//Protestors march from the Colorado State Capitol building through the historically-Black neighborhood of Five Points on June 19, 2020. The march was in commemoration of the Juneteenth holiday. Photos by Esteban Fernandez | email@example.com
Editor’s note: This story has been edited to reflect the recent AP style changes that were made on June 19. The Associated Press has changed its writing style guide to capitalize the “b” in the term Black when referring to people in a racial, ethnic or cultural context. In a blog post released on Friday, Vice President of Standards John Daniszewski said the change conveys a shared sense of history, identity and community among people who identify as Black. “The lowercase black is a color, not a person,” Daniszewski wrote.
Going forward, Ms. Mayhem will follow this style change in stories about the Black community.
Although the annual Juneteenth music festival was moved online this year due to the coronavirus pandemic, the Denver community still came together to celebrate the holiday on June 19.
Generations of activists spoke at a march, which started at the Capitol building and wound its way through the historically-Black neighborhood of Five Points, organized by the What’s Next Movement. A block before returning to the Capitol, protesters were met by the Brothers of Brass band, which has made an appearance at several previous demonstrations.
The day wrapped up with a rally celebration at Civic Center Park, organized by youth activists and promoted by Denver School Board Director Tay Anderson.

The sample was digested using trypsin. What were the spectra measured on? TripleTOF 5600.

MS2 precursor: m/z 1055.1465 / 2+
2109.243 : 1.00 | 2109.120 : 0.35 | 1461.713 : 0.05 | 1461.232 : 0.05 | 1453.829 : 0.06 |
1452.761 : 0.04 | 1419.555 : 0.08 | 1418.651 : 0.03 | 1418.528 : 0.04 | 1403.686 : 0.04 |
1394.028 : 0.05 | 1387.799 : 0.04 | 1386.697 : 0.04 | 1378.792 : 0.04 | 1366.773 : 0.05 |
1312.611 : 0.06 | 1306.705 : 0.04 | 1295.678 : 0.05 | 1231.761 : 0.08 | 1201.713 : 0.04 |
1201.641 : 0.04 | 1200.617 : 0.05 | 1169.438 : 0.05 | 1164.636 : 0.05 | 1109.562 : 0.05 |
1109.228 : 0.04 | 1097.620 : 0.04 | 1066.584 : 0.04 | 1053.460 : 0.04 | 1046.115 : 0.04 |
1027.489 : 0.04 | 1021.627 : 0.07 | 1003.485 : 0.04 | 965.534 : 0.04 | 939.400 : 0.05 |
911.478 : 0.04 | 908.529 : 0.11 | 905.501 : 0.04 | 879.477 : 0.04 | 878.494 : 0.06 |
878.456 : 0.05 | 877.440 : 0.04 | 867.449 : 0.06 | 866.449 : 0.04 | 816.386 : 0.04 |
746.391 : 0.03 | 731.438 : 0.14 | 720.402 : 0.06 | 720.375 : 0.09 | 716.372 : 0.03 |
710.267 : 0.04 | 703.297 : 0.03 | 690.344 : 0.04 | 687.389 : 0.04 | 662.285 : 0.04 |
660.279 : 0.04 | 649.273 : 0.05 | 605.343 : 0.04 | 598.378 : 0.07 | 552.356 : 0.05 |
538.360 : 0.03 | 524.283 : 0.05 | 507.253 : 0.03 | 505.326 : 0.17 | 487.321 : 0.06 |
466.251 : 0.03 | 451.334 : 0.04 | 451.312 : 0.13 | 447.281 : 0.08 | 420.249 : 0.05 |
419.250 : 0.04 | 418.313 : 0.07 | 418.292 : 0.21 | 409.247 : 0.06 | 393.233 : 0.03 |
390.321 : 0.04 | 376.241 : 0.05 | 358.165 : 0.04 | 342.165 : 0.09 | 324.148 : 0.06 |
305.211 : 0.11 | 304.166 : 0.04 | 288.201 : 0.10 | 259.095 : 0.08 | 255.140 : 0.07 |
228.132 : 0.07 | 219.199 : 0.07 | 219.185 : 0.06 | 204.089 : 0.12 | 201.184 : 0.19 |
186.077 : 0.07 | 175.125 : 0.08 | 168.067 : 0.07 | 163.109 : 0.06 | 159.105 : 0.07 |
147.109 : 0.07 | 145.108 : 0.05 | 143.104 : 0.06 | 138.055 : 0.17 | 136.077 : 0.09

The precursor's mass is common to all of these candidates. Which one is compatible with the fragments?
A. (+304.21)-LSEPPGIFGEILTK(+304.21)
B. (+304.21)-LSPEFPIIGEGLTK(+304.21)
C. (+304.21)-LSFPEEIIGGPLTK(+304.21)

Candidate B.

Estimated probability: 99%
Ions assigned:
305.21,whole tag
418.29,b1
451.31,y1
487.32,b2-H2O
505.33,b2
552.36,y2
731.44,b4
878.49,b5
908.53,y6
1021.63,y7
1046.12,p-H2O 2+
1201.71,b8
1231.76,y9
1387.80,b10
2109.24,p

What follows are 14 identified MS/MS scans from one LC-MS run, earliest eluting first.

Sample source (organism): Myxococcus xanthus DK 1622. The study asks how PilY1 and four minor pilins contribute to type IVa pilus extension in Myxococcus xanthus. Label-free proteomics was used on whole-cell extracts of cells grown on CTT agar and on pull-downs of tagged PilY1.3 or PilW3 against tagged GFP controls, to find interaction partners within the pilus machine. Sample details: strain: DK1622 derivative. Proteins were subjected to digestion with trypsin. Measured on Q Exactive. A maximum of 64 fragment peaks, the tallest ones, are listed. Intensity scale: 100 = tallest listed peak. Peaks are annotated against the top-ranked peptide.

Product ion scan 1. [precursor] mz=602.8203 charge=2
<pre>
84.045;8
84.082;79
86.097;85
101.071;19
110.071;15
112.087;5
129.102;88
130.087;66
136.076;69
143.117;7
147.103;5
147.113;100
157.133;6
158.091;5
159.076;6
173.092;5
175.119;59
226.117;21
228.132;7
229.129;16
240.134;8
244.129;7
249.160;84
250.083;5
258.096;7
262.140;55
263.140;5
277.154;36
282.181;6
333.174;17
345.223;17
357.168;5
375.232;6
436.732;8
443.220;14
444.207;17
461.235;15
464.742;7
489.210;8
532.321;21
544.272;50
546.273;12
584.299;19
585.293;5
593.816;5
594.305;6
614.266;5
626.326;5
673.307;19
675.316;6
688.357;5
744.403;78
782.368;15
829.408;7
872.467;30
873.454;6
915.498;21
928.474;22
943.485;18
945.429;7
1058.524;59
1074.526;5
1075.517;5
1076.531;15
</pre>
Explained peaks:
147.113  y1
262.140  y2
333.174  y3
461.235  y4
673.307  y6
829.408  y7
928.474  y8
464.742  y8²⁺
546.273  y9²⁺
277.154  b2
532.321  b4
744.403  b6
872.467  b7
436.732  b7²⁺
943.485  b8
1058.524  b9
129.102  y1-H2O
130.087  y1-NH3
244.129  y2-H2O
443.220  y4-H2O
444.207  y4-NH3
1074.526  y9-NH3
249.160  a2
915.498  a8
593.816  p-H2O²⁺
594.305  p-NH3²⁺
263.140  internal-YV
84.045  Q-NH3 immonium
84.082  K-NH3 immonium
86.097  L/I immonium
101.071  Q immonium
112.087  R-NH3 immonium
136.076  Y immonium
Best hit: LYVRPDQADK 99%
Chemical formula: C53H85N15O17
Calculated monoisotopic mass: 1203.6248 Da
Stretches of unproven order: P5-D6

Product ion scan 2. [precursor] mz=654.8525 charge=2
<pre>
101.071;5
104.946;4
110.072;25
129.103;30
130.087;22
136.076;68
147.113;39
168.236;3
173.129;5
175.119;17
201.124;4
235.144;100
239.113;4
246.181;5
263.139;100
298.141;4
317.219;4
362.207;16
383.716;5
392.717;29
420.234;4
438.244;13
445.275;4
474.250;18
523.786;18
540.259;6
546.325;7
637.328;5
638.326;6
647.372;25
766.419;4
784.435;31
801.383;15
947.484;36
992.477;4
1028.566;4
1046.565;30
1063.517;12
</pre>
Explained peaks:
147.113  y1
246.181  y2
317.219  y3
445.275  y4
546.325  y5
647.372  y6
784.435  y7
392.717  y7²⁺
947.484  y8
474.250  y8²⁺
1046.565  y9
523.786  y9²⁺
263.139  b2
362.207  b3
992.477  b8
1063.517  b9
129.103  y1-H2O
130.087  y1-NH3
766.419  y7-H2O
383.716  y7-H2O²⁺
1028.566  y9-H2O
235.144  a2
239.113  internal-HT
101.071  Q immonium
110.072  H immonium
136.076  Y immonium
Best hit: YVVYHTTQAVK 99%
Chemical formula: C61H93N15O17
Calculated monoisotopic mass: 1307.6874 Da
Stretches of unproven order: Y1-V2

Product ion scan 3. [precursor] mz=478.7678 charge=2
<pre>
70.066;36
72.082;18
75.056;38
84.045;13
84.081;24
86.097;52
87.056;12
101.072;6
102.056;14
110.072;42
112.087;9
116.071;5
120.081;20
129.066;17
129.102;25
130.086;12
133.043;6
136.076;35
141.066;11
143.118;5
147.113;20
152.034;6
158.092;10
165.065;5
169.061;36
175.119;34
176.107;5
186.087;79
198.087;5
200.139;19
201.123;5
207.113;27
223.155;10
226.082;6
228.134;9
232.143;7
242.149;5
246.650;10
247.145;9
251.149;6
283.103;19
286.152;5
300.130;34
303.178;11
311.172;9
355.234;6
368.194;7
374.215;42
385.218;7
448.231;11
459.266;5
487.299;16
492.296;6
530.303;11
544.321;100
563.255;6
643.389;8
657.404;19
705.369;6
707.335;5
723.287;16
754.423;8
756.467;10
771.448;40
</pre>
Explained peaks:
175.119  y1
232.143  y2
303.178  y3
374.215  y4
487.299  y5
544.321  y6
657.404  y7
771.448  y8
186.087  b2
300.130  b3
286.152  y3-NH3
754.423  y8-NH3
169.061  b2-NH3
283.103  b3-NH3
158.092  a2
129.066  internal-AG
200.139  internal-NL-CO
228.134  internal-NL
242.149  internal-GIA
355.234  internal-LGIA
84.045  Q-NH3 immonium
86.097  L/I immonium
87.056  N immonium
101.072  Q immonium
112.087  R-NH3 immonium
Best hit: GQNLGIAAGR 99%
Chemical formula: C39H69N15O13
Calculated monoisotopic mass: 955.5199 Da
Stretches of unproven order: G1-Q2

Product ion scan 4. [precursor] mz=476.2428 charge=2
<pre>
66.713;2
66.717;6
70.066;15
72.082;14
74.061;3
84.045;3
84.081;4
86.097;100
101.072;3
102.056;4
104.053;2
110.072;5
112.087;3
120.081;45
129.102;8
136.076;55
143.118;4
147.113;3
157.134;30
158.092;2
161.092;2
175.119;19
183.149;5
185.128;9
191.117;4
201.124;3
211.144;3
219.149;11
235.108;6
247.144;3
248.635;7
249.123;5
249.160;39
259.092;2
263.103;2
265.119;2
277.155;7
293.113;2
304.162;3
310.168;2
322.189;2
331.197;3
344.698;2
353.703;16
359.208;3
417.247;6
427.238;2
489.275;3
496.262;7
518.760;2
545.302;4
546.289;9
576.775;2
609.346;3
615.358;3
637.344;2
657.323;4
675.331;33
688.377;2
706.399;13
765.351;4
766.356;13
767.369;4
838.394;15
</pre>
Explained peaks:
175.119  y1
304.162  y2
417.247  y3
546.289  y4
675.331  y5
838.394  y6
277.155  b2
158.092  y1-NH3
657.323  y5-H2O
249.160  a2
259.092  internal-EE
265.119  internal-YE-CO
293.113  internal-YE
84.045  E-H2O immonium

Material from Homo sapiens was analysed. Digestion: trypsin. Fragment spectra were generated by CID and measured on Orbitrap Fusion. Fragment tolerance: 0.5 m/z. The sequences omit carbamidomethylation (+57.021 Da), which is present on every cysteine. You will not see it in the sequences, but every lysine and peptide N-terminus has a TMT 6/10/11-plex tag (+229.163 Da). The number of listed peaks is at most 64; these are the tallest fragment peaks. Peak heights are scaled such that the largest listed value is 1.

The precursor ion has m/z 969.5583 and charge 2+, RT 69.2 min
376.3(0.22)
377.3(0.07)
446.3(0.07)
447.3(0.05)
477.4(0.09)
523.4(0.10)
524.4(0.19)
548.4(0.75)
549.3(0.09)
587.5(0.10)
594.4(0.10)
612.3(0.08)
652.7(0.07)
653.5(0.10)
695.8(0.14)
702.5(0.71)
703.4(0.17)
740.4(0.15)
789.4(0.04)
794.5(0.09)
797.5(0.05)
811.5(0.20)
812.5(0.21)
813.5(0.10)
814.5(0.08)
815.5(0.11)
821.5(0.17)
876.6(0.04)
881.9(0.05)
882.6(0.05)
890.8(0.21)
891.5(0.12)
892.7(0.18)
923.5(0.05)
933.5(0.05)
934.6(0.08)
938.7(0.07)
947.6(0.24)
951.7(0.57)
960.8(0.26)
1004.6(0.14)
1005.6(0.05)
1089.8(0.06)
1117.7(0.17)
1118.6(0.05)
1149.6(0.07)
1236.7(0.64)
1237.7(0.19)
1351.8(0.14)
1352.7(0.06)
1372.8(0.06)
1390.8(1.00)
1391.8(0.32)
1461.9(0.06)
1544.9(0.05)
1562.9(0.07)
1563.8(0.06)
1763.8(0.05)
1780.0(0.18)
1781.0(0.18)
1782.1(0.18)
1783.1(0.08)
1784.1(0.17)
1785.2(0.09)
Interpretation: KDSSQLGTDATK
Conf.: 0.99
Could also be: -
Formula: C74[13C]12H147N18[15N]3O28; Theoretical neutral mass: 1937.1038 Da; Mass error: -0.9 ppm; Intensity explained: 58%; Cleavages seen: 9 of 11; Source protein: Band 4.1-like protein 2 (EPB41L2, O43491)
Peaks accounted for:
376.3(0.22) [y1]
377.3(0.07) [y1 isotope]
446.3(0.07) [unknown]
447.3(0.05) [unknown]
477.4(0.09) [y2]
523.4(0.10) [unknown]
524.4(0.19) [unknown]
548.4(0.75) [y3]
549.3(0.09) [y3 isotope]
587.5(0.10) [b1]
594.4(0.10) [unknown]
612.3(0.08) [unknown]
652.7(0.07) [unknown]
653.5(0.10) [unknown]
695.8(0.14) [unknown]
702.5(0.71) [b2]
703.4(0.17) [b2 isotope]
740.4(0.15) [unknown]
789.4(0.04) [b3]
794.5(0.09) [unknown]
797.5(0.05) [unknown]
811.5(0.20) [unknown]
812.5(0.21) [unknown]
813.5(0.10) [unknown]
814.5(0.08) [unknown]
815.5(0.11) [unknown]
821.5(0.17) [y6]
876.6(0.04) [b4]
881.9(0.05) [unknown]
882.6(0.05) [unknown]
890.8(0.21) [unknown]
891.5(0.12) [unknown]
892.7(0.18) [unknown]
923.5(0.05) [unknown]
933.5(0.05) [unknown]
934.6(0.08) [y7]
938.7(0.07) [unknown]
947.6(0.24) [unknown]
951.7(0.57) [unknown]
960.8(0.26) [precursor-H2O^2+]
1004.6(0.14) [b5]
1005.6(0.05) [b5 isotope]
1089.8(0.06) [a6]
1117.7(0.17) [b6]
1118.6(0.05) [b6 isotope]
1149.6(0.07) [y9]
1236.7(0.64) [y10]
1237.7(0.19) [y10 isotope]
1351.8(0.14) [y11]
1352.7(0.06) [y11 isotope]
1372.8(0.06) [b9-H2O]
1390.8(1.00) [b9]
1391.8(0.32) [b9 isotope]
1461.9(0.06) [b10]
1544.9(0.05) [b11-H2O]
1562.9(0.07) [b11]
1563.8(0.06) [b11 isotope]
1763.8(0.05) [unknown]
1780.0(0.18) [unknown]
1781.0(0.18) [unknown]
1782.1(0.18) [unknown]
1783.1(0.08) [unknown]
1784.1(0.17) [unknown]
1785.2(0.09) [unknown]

//Janaye Matthews, one of the organizers behind the What’s Next Movement, speaks from the top of Five Points Plaza to attendants of the Juneteenth March in Denver on June 19, 2020.
Juneteenth–also known as Freedom Day or Jubilee Day–commemorates the end of slavery in the United States. On June 19, 1865, Union Gen. Gordon Granger arrived in Galveston, Texas to inform the still-enslaved Black Americans of their freedom. Granger’s announcement came approximately two months after Confederate Gen. Robert E. Lee surrendered and two and a half years after President Abraham Lincoln issued the Emancipation Proclamation.
Today, Denver has one of the largest Juneteenth celebrations in the country, largely thanks to Denver businessman Otha P. Rice, who was born in Texas and moved to the Colorado capitol when he was a child. Rice graduated from Manual High School in 1934 and became a well-known figure in the Five Points neighborhood, according to the Denver Public Library.
Rice organized the city’s first Juneteenth celebration in 1953, according to the library, which carried on through the ’50s and ’60s.
In 1966, another Texas native and Five Points businessman, Al “Big Al” Richardson, picked up the holiday for the neighborhood’s business association. Subsequently, Juneteenth became an annual four-day event. Leroy Smith, the owner of The Rhythm Records and Sporting Goods Shop also had an early hand in organizing the event we have today. Smith was the first Black disc jockey on Denver’s KIMN and KFEL radio stations and an influential member of the Five Points neighborhood.
//Cinque Mason dances to the sound of brass music played by Brothers of Brass near Civic Center Station in Denver on June 19, 2020.
Several longtime activists and community organizers were in the audience of the Juneteenth rally at Civic Center Park on Friday, including Candice Bailey, who was one of the original authors of Senate Bill 217. The sweeping police accountability legislation was signed into law this year on Juneteenth by Gov. Jared Polis. Bailey is also an advocate for juvenile justice in Aurora, the state coordinator for the Children’s Leadership Training Institute and a community spokesperson. She wasn’t involved with planning the Juneteenth rally at Civic Center Park but was asked to speak on SB-217–a speech that didn’t happen due to confusion with the organizers.
Bailey said Juneteenth is less of a celebration and more of an indictment of the system that allowed for the continuation of slavery for two and a half years after the Emancipation Proclamation.
“For me, it’s really not a celebration, it is actually getting naked with our own American truth,” Bailey said. “How is it that human beings are not considered human beings? We still haven’t even gotten at the root of this.”